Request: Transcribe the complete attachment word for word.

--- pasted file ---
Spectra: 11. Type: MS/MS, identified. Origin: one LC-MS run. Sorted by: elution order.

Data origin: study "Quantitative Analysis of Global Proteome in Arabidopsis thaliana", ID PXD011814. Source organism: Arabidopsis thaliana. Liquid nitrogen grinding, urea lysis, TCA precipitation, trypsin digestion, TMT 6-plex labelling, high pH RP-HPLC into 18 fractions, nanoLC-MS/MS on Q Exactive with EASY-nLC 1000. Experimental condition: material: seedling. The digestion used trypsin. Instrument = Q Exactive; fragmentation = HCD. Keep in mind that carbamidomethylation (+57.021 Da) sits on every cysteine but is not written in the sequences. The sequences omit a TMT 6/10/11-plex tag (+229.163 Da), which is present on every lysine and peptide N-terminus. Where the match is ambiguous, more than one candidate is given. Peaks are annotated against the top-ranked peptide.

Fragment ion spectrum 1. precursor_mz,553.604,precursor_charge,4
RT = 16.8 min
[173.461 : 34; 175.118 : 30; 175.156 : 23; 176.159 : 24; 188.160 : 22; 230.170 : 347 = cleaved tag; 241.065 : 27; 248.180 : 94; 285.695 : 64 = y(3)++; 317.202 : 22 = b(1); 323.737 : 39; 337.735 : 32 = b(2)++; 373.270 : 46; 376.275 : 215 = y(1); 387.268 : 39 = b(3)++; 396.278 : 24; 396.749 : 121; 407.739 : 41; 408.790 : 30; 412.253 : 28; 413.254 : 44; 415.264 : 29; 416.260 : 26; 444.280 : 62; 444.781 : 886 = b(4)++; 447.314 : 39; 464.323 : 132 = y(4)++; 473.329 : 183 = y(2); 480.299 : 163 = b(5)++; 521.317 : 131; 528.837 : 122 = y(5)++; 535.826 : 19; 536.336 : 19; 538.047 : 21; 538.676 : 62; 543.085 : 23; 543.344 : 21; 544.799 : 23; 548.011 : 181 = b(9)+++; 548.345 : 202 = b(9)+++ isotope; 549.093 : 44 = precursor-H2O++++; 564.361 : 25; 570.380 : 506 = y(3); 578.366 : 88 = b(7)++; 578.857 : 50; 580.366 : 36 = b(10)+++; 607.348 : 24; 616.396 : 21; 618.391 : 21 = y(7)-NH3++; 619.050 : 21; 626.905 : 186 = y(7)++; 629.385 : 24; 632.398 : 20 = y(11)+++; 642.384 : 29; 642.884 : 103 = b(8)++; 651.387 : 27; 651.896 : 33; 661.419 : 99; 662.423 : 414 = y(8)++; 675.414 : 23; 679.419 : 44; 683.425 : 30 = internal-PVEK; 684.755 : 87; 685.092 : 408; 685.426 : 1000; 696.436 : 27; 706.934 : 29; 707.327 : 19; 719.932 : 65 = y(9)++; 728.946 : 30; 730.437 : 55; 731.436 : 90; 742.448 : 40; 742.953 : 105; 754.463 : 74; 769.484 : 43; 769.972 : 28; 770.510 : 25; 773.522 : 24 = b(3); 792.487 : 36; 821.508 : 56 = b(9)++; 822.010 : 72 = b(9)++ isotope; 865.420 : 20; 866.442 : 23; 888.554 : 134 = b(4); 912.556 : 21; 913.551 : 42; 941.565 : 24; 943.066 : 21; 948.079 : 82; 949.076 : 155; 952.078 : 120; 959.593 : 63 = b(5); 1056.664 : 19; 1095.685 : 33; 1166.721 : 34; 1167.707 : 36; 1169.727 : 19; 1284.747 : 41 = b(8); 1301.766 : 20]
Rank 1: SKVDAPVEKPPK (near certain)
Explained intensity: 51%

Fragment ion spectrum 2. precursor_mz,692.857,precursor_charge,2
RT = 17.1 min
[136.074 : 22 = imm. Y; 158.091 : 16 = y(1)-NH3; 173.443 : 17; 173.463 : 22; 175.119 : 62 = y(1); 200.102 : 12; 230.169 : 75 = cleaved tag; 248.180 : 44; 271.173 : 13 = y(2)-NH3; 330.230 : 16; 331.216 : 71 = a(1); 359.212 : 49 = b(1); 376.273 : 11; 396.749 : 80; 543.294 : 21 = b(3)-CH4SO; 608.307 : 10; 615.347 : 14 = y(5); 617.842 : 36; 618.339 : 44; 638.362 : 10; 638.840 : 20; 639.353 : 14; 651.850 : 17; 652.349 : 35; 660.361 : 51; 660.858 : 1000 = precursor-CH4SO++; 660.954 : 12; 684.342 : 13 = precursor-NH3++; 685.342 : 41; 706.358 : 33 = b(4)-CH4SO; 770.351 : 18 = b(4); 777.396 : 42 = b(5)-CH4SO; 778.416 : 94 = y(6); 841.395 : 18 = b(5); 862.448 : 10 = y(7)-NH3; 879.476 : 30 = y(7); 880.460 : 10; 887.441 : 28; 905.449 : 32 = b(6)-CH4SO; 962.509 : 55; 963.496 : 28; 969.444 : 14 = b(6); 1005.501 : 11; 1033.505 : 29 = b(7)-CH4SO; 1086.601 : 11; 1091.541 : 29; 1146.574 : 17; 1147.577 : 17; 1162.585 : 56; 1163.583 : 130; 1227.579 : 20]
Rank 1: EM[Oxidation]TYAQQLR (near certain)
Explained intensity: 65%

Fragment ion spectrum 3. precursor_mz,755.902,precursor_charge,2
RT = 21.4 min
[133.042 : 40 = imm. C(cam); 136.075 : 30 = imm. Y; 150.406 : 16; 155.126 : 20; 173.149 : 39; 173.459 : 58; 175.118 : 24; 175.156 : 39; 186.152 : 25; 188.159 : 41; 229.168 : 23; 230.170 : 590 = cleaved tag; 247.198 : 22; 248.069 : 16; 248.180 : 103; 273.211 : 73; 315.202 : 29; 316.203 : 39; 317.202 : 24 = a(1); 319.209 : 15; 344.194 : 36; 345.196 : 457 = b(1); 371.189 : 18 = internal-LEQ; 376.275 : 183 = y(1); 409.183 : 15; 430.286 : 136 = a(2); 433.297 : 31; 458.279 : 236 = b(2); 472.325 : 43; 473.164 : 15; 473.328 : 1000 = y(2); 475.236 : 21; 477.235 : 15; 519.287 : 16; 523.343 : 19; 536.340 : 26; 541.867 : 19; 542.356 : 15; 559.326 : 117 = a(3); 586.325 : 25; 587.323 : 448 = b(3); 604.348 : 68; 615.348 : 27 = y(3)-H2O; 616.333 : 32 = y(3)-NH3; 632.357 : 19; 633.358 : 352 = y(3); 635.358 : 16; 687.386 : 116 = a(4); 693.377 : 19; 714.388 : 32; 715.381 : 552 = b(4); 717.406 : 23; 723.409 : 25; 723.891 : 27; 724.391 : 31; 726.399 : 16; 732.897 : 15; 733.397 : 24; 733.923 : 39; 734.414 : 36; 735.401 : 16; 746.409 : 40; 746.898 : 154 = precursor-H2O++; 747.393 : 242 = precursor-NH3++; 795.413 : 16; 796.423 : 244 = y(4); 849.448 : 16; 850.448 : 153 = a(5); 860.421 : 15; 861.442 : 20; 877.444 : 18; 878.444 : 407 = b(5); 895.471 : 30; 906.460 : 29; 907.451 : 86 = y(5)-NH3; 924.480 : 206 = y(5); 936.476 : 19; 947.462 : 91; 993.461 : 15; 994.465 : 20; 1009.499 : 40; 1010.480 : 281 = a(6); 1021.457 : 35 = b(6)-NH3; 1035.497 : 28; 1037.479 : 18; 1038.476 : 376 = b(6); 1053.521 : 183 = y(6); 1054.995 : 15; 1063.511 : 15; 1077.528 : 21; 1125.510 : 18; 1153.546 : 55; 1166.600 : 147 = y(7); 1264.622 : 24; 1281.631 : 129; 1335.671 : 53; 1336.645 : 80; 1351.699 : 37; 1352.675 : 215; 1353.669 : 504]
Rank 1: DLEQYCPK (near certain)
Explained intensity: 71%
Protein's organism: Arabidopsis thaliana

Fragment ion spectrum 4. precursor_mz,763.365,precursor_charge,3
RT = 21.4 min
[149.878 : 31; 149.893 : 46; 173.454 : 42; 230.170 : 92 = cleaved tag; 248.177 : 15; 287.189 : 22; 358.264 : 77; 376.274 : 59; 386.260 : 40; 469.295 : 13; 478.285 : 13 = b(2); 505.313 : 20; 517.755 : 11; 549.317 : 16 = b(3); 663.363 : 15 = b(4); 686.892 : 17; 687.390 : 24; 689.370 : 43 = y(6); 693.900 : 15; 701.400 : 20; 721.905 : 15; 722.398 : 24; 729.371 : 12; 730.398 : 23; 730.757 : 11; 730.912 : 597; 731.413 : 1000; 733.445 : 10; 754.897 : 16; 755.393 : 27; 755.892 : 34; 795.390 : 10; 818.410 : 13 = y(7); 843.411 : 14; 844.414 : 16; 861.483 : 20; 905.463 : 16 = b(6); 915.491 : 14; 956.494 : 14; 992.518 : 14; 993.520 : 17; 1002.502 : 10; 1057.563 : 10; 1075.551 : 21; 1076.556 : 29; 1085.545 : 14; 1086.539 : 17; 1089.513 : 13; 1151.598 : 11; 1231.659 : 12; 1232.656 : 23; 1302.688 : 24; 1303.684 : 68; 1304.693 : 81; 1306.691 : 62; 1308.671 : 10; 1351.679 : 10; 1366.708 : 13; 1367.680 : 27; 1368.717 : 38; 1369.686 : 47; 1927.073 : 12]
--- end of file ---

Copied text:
Spectra: 11. Type: MS/MS, identified. Origin: one LC-MS run. Sorted by: elution order.

Data origin: study "Quantitative Analysis of Global Proteome in Arabidopsis thaliana", ID PXD011814. Source organism: Arabidopsis thaliana. Liquid nitrogen grinding, urea lysis, TCA precipitation, trypsin digestion, TMT 6-plex labelling, high pH RP-HPLC into 18 fractions, nanoLC-MS/MS on Q Exactive with EASY-nLC 1000. Experimental condition: material: seedling. The digestion used trypsin. Instrument = Q Exactive; fragmentation = HCD. Keep in mind that carbamidomethylation (+57.021 Da) sits on every cysteine but is not written in the sequences. The sequences omit a TMT 6/10/11-plex tag (+229.163 Da), which is present on every lysine and peptide N-terminus. Where the match is ambiguous, more than one candidate is given. Peaks are annotated against the top-ranked peptide.

Fragment ion spectrum 1. precursor_mz,553.604,precursor_charge,4
RT = 16.8 min
[173.461 : 34; 175.118 : 30; 175.156 : 23; 176.159 : 24; 188.160 : 22; 230.170 : 347 = cleaved tag; 241.065 : 27; 248.180 : 94; 285.695 : 64 = y(3)++; 317.202 : 22 = b(1); 323.737 : 39; 337.735 : 32 = b(2)++; 373.270 : 46; 376.275 : 215 = y(1); 387.268 : 39 = b(3)++; 396.278 : 24; 396.749 : 121; 407.739 : 41; 408.790 : 30; 412.253 : 28; 413.254 : 44; 415.264 : 29; 416.260 : 26; 444.280 : 62; 444.781 : 886 = b(4)++; 447.314 : 39; 464.323 : 132 = y(4)++; 473.329 : 183 = y(2); 480.299 : 163 = b(5)++; 521.317 : 131; 528.837 : 122 = y(5)++; 535.826 : 19; 536.336 : 19; 538.047 : 21; 538.676 : 62; 543.085 : 23; 543.344 : 21; 544.799 : 23; 548.011 : 181 = b(9)+++; 548.345 : 202 = b(9)+++ isotope; 549.093 : 44 = precursor-H2O++++; 564.361 : 25; 570.380 : 506 = y(3); 578.366 : 88 = b(7)++; 578.857 : 50; 580.366 : 36 = b(10)+++; 607.348 : 24; 616.396 : 21; 618.391 : 21 = y(7)-NH3++; 619.050 : 21; 626.905 : 186 = y(7)++; 629.385 : 24; 632.398 : 20 = y(11)+++; 642.384 : 29; 642.884 : 103 = b(8)++; 651.387 : 27; 651.896 : 33; 661.419 : 99; 662.423 : 414 = y(8)++; 675.414 : 23; 679.419 : 44; 683.425 : 30 = internal-PVEK; 684.755 : 87; 685.092 : 408; 685.426 : 1000; 696.436 : 27; 706.934 : 29; 707.327 : 19; 719.932 : 65 = y(9)++; 728.946 : 30; 730.437 : 55; 731.436 : 90; 742.448 : 40; 742.953 : 105; 754.463 : 74; 769.484 : 43; 769.972 : 28; 770.510 : 25; 773.522 : 24 = b(3); 792.487 : 36; 821.508 : 56 = b(9)++; 822.010 : 72 = b(9)++ isotope; 865.420 : 20; 866.442 : 23; 888.554 : 134 = b(4); 912.556 : 21; 913.551 : 42; 941.565 : 24; 943.066 : 21; 948.079 : 82; 949.076 : 155; 952.078 : 120; 959.593 : 63 = b(5); 1056.664 : 19; 1095.685 : 33; 1166.721 : 34; 1167.707 : 36; 1169.727 : 19; 1284.747 : 41 = b(8); 1301.766 : 20]
Rank 1: SKVDAPVEKPPK (near certain)
Explained intensity: 51%

Fragment ion spectrum 2. precursor_mz,692.857,precursor_charge,2
RT = 17.1 min
[136.074 : 22 = imm. Y; 158.091 : 16 = y(1)-NH3; 173.443 : 17; 173.463 : 22; 175.119 : 62 = y(1); 200.102 : 12; 230.169 : 75 = cleaved tag; 248.180 : 44; 271.173 : 13 = y(2)-NH3; 330.230 : 16; 331.216 : 71 = a(1); 359.212 : 49 = b(1); 376.273 : 11; 396.749 : 80; 543.294 : 21 = b(3)-CH4SO; 608.307 : 10; 615.347 : 14 = y(5); 617.842 : 36; 618.339 : 44; 638.362 : 10; 638.840 : 20; 639.353 : 14; 651.850 : 17; 652.349 : 35; 660.361 : 51; 660.858 : 1000 = precursor-CH4SO++; 660.954 : 12; 684.342 : 13 = precursor-NH3++; 685.342 : 41; 706.358 : 33 = b(4)-CH4SO; 770.351 : 18 = b(4); 777.396 : 42 = b(5)-CH4SO; 778.416 : 94 = y(6); 841.395 : 18 = b(5); 862.448 : 10 = y(7)-NH3; 879.476 : 30 = y(7); 880.460 : 10; 887.441 : 28; 905.449 : 32 = b(6)-CH4SO; 962.509 : 55; 963.496 : 28; 969.444 : 14 = b(6); 1005.501 : 11; 1033.505 : 29 = b(7)-CH4SO; 1086.601 : 11; 1091.541 : 29; 1146.574 : 17; 1147.577 : 17; 1162.585 : 56; 1163.583 : 130; 1227.579 : 20]
Rank 1: EM[Oxidation]TYAQQLR (near certain)
Explained intensity: 65%

Fragment ion spectrum 3. precursor_mz,755.902,precursor_charge,2
RT = 21.4 min
[133.042 : 40 = imm. C(cam); 136.075 : 30 = imm. Y; 150.406 : 16; 155.126 : 20; 173.149 : 39; 173.459 : 58; 175.118 : 24; 175.156 : 39; 186.152 : 25; 188.159 : 41; 229.168 : 23; 230.170 : 590 = cleaved tag; 247.198 : 22; 248.069 : 16; 248.180 : 103; 273.211 : 73; 315.202 : 29; 316.203 : 39; 317.202 : 24 = a(1); 319.209 : 15; 344.194 : 36; 345.196 : 457 = b(1); 371.189 : 18 = internal-LEQ; 376.275 : 183 = y(1); 409.183 : 15; 430.286 : 136 = a(2); 433.297 : 31; 458.279 : 236 = b(2); 472.325 : 43; 473.164 : 15; 473.328 : 1000 = y(2); 475.236 : 21; 477.235 : 15; 519.287 : 16; 523.343 : 19; 536.340 : 26; 541.867 : 19; 542.356 : 15; 559.326 : 117 = a(3); 586.325 : 25; 587.323 : 448 = b(3); 604.348 : 68; 615.348 : 27 = y(3)-H2O; 616.333 : 32 = y(3)-NH3; 632.357 : 19; 633.358 : 352 = y(3); 635.358 : 16; 687.386 : 116 = a(4); 693.377 : 19; 714.388 : 32; 715.381 : 552 = b(4); 717.406 : 23; 723.409 : 25; 723.891 : 27; 724.391 : 31; 726.399 : 16; 732.897 : 15; 733.397 : 24; 733.923 : 39; 734.414 : 36; 735.401 : 16; 746.409 : 40; 746.898 : 154 = precursor-H2O++; 747.393 : 242 = precursor-NH3++; 795.413 : 16; 796.423 : 244 = y(4); 849.448 : 16; 850.448 : 153 = a(5); 860.421 : 15; 861.442 : 20; 877.444 : 18; 878.444 : 407 = b(5); 895.471 : 30; 906.460 : 29; 907.451 : 86 = y(5)-NH3; 924.480 : 206 = y(5); 936.476 : 19; 947.462 : 91; 993.461 : 15; 994.465 : 20; 1009.499 : 40; 1010.480 : 281 = a(6); 1021.457 : 35 = b(6)-NH3; 1035.497 : 28; 1037.479 : 18; 1038.476 : 376 = b(6); 1053.521 : 183 = y(6); 1054.995 : 15; 1063.511 : 15; 1077.528 : 21; 1125.510 : 18; 1153.546 : 55; 1166.600 : 147 = y(7); 1264.622 : 24; 1281.631 : 129; 1335.671 : 53; 1336.645 : 80; 1351.699 : 37; 1352.675 : 215; 1353.669 : 504]
Rank 1: DLEQYCPK (near certain)
Explained intensity: 71%
Protein's organism: Arabidopsis thaliana

Fragment ion spectrum 4. precursor_mz,763.365,precursor_charge,3
RT = 21.4 min
[149.878 : 31; 149.893 : 46; 173.454 : 42; 230.170 : 92 = cleaved tag; 248.177 : 15; 287.189 : 22; 358.264 : 77; 376.274 : 59; 386.260 : 40; 469.295 : 13; 478.285 : 13 = b(2); 505.313 : 20; 517.755 : 11; 549.317 : 16 = b(3); 663.363 : 15 = b(4); 686.892 : 17; 687.390 : 24; 689.370 : 43 = y(6); 693.900 : 15; 701.400 : 20; 721.905 : 15; 722.398 : 24; 729.371 : 12; 730.398 : 23; 730.757 : 11; 730.912 : 597; 731.413 : 1000; 733.445 : 10; 754.897 : 16; 755.393 : 27; 755.892 : 34; 795.390 : 10; 818.410 : 13 = y(7); 843.411 : 14; 844.414 : 16; 861.483 : 20; 905.463 : 16 = b(6); 915.491 : 14; 956.494 : 14; 992.518 : 14; 993.520 : 17; 1002.502 : 10; 1057.563 : 10; 1075.551 : 21; 1076.556 : 29; 1085.545 : 14; 1086.539 : 17; 1089.513 : 13; 1151.598 : 11; 1231.659 : 12; 1232.656 : 23; 1302.688 : 24; 1303.684 : 68; 1304.693 : 81; 1306.691 : 62; 1308.671 : 10; 1351.679 : 10; 1366.708 : 13; 1367.680 : 27; 1368.717 : 38; 1369.686 : 47; 1927.073 : 12]